Demon is a crackling, spookily atmospheric, intelligent, and sometimes funny ghost story. It builds upon one family’s secrets to take on a wider social and historical resonance, for Poland and for Polish Jews.
Peter (Itay Tiran) is excited to come to rural Poland from England to marry his pretty new bride, Zaneta (Agnieszka Zulewska), as well as for a new job with the construction company of her generous father, Zygmunt (Andrzej Grabowski). Proud to be reconnecting with his grandmother’s Polish heritage, he insists that he wants to fit in as “Piotr.” Zaneta’s boisterous brother, Jasny (Tomasz Schuchardt), served as the matchmaker for the couple’s online courtship.
As soon as Peter arrives at the dilapidated home village, Zygmunt announces his wedding gift of land, which happens to be encumbered by an old house and barn. A bulldozer is already conveniently in the yard for Peter to immediately start demolition. He barely has the chance to kiss his fiancée, though, before they are separated by extensive wedding preparations. Alone in the derelict house, on a stormy night full of scary noises, he starts to explore the grounds when he falls in a muddy ditch and onto a skeleton.
The next morning, his new family notices Peter’s odd behavior, but attributes it to nerves and the copious champagne. Though a disappointed, jealous beau named Ronaldo (Tomasz Zietek) is suspicious of the groom, the guests are already imbibing so much that they don’t notice Peter’s struggle to speak through the ceremony and toasts. The exception is Jasny, who is worried and sets out to find help.
The family consults the town’s experts, who have already started drinking: the local man of science, the doctor, and the town’s spiritual leader, the priest. The latter suspects a Jewish spirit possession; he thinks Peter is now speaking in Yiddish. As it is literally a dead language in Poland, the only person who would remember some words must be found, and thus an elderly professor reluctantly translates and realizes he is speaking to the spirit of the most beautiful, albeit Jewish, girl in his school growing up, Hana (Maria Debska). As seen in flashbacks, she was jilted by Peter’s father-in-law.
The Jewish spirit’s vengeance plays out amid the all-night festivities (this is an archetypal Polish wedding) as the band and the guests move about slowly and drunkenly in the leaky barn. For at least one cinematic reference, the soon-to-be runaway bridegroom becomes the target of a chase scene that recalls the classic search for a serial killer in Jerzy Kawalerowicz’s noir Night Train (1959). Underlining the story is the hidden reality of how some Poles took advantage of the waves of anti-Semitism that swept over Poland for property acquisition, such as seen in Wladyslaw Pasikowski’s Aftermath (2012).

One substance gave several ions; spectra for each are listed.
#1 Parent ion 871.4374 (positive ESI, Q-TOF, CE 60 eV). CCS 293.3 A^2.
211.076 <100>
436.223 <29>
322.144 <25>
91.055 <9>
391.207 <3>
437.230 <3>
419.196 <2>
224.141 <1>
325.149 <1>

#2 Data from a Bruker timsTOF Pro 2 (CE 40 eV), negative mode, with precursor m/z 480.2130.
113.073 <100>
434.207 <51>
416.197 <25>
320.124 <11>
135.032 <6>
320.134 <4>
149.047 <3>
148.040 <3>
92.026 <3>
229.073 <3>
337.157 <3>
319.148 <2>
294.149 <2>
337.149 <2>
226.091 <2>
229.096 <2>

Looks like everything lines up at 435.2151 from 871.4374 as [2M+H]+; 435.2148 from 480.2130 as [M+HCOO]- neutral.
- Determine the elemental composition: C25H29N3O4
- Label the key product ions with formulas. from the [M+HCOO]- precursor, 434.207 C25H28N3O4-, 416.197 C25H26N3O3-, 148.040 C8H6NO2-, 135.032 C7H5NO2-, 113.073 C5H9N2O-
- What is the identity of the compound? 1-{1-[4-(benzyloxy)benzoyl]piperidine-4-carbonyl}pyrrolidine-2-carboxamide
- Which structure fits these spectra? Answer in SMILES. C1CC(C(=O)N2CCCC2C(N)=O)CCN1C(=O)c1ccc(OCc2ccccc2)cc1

The late director Marcin Wrona collaborated with the same filmmaking team from his first short, “Magnet Man” (2002), which won the Best Student Film Award at the Tribeca Film Festival, and onward to feature films. Despite almost no special effects here (that’s real mist and fog), the evocative sound design of Tomasz Sikora and the dark cinematography of Pawel Flis create such a suspenseful, creepy environment that some viewers may interpret this as a horror film.
Rather, the film plays on the theme of guilt by digging past Poland’s amnesia about its Jewish heritage. Wrona was born after the 1968 anti-Semitic purge of the last Jews in Poland who had returned post-Holocaust, and he had no exposure to the Jewish folklore of the dybbuk (“a cleavage of an evil spirit,” an unsettled soul attaching to a body) until seeing one referenced in Piotr Rowicki’s play The Clinging.
The rest of the world knows Shimon Ansky’s 1914 play The Dybbuk, which has been much translated and performed around the world. It was filmed in 1937 and served as the basis for three operas and two ballets, most famously in Jerome Robbins’s choreography to Leonard Bernstein’s score in 1974. The play centers on a dead fiancé inhabiting the bride to thwart her marriage to another man. Dybbuks have also figured in Paddy Chayefsky’s Tony-nominated play The Tenth Man (1959), Romain Gary’s novel The Dance of Gengis Cohn (1967), and more recently, the Yiddish prologue to the Coen Brothers’ A Serious Man (2009).
In a shivery parallel to Ansky’s death (before he could see his original play performed), Wrona died before Demon’s Polish premiere. His film is the preternatural capstone of Wrona’s trilogy on fate’s power over life and death: first the bittersweet My Flesh, My Blood (2009), also with a wedding (now streaming on Amazon), and then The Christening (2010), not available in America. While you may debate the concluding ambiguities, his talent continues to haunt us through this striking film.